However, Grexit will also remove the monetary straitjacket, which has had caused an enormous amount of economic hardship in Greece since 2008. The removal of this straitjacket will cause a significant easing of Greek monetary conditions, which in my view very likely will cause a sharp rise in nominal GDP in Greece in the coming years. The graph below shows the development in Argentine M2 and nominal GDP on the back of the Argentine devaluation in 2002.

I think we might very well see a similar development in Greece on the back of Grexit and given the price and wage rigidities in the Greek economy we are likely to see a sharp recovery in Greek real GDP growth – after the initial deep recession, but my guess is that Grexit will be the beginning of the end of this recession.

The graph below shows the development in real GDP in Argentina eight years ahead of the default and the devaluation in 2002 and in eight years following the initial collapse. The graph also includes Greek real GDP. “Year zero” is 2001 for Argentina and 2014 for Greece.

Argentina Greece RGDP

The recovery will not primarily be about exports

Hence, I believe there is good reason to think that a potential Grexit will be the beginning of a sharp recovery in Greek growth – following the initial sharp contraction. However, I would like to stress that contrary to the common-held view such recovery will not be about Greece becoming more “competitive” due to the drop in value of the “New Drachma” (I easily see a 70-80% devaluation following Grexit).

Rather we are likely to see a sharp recovery in domestic demand as a likely sharp rise in inflation expectations will cause a sharp increase in money velocity. This combined with the expected increase in the money supply will cause a significant easing of Greek monetary conditions, which likely will spur a strong recovery in Greek growth.

This is exactly what happened in Argentina. This is from Mark Weisbrot and Luis Sandoval’s 2007-paper on “Argentina’s economic recovery”:

“However, relatively little of Argentina’s growth over the last five years (2002-2007) is a result of exports or of the favorable prices of Argentina’s exports on world markets. This must be emphasized because the contrary is widely believed, and this mistaken assumption has often been used to dismiss the success or importance of the recovery, or to cast it as an unsustainable “commodity export boom…

During this period (The first six months following the devaluation in 2002) exports grew at a 6.7 percent annual rate and accounted for 71.3 percent of GDP growth. Imports dropped by more than 28 percent and therefore accounted for 167.8 percent of GDP growth during this period. Thus net exports (exports minus imports) accounted for 239.1 percent of GDP growth during the first six months of the recovery. This was countered mainly by declining consumption, with private consumption falling at a 5.0 percent annual rate.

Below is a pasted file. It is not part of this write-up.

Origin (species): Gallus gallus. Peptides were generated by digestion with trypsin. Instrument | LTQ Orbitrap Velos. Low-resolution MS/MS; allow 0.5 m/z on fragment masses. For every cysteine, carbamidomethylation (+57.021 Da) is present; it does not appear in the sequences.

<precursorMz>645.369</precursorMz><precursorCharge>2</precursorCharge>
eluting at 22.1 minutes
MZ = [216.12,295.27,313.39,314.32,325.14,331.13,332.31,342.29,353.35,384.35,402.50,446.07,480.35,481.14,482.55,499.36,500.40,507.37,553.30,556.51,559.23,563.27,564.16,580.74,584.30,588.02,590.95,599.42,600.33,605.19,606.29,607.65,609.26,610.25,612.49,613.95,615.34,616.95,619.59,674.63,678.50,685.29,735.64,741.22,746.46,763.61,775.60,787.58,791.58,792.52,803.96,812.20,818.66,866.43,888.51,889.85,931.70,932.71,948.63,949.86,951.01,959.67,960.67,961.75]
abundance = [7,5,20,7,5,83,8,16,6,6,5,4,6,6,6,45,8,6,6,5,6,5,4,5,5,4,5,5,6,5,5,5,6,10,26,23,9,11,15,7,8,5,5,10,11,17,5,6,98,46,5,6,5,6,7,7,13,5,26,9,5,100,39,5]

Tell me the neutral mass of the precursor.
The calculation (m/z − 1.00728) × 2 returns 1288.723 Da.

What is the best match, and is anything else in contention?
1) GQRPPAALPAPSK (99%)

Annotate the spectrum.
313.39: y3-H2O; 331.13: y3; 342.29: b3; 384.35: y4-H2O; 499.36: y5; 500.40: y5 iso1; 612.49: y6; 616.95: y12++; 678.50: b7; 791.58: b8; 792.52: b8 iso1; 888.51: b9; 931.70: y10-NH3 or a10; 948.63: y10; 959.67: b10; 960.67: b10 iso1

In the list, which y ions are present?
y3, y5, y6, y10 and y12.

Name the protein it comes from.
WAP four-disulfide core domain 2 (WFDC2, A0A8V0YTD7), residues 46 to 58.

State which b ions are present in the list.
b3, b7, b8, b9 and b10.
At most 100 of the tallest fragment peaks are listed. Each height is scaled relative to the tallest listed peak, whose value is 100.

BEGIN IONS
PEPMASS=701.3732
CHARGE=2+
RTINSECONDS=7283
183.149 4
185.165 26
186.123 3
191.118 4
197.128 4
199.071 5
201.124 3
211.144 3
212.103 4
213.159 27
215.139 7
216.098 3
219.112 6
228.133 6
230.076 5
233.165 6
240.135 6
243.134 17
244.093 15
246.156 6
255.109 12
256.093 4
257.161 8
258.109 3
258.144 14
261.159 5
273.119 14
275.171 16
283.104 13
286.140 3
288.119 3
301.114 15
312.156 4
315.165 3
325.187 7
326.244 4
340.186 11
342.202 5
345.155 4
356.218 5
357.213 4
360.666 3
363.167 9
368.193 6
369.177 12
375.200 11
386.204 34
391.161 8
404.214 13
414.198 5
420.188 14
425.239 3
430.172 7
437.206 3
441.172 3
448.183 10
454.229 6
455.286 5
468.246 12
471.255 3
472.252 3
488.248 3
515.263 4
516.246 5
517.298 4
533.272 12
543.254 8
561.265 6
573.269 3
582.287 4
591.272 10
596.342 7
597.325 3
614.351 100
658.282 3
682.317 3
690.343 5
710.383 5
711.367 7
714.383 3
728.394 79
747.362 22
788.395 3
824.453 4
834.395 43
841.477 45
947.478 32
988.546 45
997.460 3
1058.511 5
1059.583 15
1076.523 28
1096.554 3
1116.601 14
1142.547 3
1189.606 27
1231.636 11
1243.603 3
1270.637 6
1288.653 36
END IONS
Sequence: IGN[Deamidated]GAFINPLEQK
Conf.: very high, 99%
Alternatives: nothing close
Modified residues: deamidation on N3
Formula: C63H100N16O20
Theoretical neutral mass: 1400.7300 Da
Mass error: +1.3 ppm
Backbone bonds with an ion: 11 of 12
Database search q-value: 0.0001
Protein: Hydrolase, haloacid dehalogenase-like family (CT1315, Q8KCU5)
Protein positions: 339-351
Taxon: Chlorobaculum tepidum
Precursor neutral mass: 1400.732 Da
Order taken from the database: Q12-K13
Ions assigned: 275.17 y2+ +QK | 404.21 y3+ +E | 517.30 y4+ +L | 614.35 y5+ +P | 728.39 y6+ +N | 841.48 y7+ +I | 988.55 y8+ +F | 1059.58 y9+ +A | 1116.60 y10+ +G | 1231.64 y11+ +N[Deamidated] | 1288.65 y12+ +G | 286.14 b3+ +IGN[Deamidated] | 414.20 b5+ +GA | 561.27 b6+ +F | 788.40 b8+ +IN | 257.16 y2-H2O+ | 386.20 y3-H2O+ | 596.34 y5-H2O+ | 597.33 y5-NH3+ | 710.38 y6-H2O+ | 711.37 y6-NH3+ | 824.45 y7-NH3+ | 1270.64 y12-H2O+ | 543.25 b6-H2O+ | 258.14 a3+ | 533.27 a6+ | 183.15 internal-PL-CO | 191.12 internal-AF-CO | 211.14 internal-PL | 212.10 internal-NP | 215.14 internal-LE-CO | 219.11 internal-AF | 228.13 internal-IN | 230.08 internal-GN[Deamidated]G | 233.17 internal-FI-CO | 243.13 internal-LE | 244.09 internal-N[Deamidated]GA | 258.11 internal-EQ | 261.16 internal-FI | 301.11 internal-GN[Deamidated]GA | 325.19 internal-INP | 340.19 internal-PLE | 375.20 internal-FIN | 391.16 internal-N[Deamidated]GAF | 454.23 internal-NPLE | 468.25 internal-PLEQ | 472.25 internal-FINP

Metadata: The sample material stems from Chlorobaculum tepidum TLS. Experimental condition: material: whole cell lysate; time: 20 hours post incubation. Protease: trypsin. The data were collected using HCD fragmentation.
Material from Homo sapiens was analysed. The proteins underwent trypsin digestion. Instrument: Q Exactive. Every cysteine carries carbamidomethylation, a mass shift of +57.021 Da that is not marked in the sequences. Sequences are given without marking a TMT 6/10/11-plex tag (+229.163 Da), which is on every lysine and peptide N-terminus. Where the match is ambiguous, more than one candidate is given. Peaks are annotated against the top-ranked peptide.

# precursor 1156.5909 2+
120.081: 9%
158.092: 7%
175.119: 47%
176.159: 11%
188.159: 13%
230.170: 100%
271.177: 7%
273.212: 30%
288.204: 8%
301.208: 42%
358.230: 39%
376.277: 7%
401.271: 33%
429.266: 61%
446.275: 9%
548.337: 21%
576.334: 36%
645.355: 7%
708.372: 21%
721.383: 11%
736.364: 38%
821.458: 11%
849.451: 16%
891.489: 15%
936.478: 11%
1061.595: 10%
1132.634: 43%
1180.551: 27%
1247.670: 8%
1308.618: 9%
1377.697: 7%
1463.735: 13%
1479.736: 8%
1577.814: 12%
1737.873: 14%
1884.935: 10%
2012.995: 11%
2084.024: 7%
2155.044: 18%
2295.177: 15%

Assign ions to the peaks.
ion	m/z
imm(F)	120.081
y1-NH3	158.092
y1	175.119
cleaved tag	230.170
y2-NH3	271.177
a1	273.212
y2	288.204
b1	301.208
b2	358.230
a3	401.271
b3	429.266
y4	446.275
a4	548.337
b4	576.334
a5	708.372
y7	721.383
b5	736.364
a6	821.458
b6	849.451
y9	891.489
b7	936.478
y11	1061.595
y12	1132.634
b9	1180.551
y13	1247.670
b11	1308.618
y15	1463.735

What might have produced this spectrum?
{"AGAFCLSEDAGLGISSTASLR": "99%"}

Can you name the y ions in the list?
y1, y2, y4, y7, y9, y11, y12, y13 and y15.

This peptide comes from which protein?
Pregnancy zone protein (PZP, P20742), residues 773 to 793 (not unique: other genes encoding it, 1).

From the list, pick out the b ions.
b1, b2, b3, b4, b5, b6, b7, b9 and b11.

But exports did not play a major role in the rest of the recovery after the first six months. The next phase of the recovery, from the third quarter of 2002 to the second quarter of 2004, was driven by private consumption and investment, with investment growing at a 41.1 percent annual rate during this period. Growth during the third phase of the recovery – the three years ending with the second half of this year – was also driven mainly by private consumption and investment… However, in this phase exports did contribute more than in the previous period, accounting for about 16.2 percent of growth; although imports grew faster, resulting in a negative contribution for net exports. Over the entire recovery through the first half of this year, exports accounted for about 13.6 percent of economic growth, and net exports (exports minus imports) contributed a negative 10.9 percent.

The economy reached its pre-recession level of real GDP in the first quarter of 2005. As of the second quarter this year, GDP was 20.8 percent higher than this previous peak. Since the beginning of the recovery, real (inflation-adjusted) GDP has grown by 50.9 percent, averaging 8.2 percent annually. All this is worth noting partly because Argentina’s rapid expansion is still sometimes dismissed as little more than a rebound from a deep recession.